Member Spotlight – Deborah Cole

Deborah Cole Deborah Cole won the 2019 NAPfS Photographer of the Year award. To earn this title, the winning photographer must have the highest number of overall points in the club’s monthly digital photography competitions at the end of the year. You can see her winning photos on the NAPfS web site.

1. Tell us about yourself.

I am a veteran of the corporate world having founded and led a most wonderful service business for 35 years.  I was truly blessed to be surrounded by some amazing people who inspired me on a daily basis.  After selling the company to the employees I stayed with them for 8 years then flew the coop to pursue 4 (yes, 4!) passions:  photography, writing, public speaking and travel.  I weave 2 to 4 of these together whenever possible resulting in the best life ever. 

As a part of my transition from corporate to solo work life I completed a Master’s Degree at the Seminary of the Southwest which totally effectively informs every single one of my 4 passions.  One of the small weddings I performed didn’t have a photographer so I stepped in to help!  True double dipping.

2. What is it that interests you most about photography?

As a kid I started shooting with my dad’s old Kodak 6-20 film camera from the 1930’s.  One of my first images ever was of John Wayne on the set of The Alamo.  I shot hundreds if not thousands of photos while my kids were growing up and on family vacations but really got the bug as a landscape photographer in my business life as well as in a new found love of hiking and trekking in the mountains. 

In January, 2018 I gave up landscape photography in a pivotal moment while shooting ice and waterfalls in West Virginia.  In that moment I knew that I was done with landscapes.  This elimination was essential for what was to follow-the discovery of street photography.  In May of 2018 I discovered this genre and was 1000% bitten by the bug.  The lure of the people, the unexpected, the connectedness of me and the subject matter touches me in a way that is difficult to describe.  But it’s there.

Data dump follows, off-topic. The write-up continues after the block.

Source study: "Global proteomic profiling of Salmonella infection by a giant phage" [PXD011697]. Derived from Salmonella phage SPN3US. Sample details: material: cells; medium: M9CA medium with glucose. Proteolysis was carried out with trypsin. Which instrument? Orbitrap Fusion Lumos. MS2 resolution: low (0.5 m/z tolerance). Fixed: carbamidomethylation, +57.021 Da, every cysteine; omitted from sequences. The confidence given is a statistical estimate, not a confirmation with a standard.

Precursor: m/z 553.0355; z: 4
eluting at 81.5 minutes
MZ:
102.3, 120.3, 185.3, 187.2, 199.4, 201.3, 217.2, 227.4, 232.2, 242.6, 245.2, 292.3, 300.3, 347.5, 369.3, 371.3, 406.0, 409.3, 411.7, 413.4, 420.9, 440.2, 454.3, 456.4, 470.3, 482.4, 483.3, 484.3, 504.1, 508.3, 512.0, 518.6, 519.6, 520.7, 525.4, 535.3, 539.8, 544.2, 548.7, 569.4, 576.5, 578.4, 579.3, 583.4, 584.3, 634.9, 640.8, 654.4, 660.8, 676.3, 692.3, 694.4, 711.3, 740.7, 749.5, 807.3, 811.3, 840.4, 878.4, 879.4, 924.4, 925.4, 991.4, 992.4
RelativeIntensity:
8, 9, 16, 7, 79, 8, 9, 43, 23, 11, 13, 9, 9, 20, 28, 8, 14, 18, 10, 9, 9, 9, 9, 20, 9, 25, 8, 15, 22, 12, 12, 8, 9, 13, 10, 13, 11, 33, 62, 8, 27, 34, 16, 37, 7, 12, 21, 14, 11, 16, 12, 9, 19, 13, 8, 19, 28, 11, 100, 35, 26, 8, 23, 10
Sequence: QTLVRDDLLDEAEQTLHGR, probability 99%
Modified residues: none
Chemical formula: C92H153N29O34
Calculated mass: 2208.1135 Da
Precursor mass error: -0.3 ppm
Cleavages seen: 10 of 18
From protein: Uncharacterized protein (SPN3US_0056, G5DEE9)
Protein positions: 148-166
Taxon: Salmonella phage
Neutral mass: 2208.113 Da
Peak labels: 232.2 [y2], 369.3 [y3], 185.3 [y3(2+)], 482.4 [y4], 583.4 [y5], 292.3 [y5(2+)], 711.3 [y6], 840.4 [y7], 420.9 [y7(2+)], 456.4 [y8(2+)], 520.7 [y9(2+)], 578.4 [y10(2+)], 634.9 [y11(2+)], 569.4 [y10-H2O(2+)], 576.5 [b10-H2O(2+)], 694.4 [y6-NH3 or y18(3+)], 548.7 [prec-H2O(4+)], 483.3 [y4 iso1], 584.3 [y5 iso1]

3. What kind of of photographs do you like to make?
Although stealth mode street photography initially attracted me, I have begun to interact with my subjects and blend stealth with conversation on the street.
4. What is most rewarding about learning photography?
I have found a pure joy and excitement about the discovery and unexpectedness with my subjects to be the most rewarding in each walkabout.  I never know what I will see or what I will learn.  And I find that this photography is a two way street so to speak. 
The miksang element of this genre really speaks to me (miksang:  a Tibetan word meaning “good eye.”  It represents a form of contemplative photography based on the Dharma Art teachings of Chogyam Trungpa in which the eye is in synchronization with the contemplative mind.)
5. Can you share any tips about your experiences with photography so far?
All of the gear and the technology can be intimidating.  I believe its best to keep things simple and affordable.  As Ansel Adams stated, “The single most important component of a camera is the 12 inches behind it.” 
But if you want to know my whole story, I’ve written a book telling of this journey that comes out January 9, 2020. The book title is Letting Go: How Less Becomes More and there is more information about how you can buy it on my web site

About Clay Leben

I've always loved photography and cameras. Started in high school with darkroom and school newspaper; continued with college yearbook photos. I just keep going; taking photos of events around me for personal pleasure. I love capturing the moment and saving memories as "citizen journalism" storytelling. Like Cronkite used to end the newscast by saying, "And, that's the way it was!"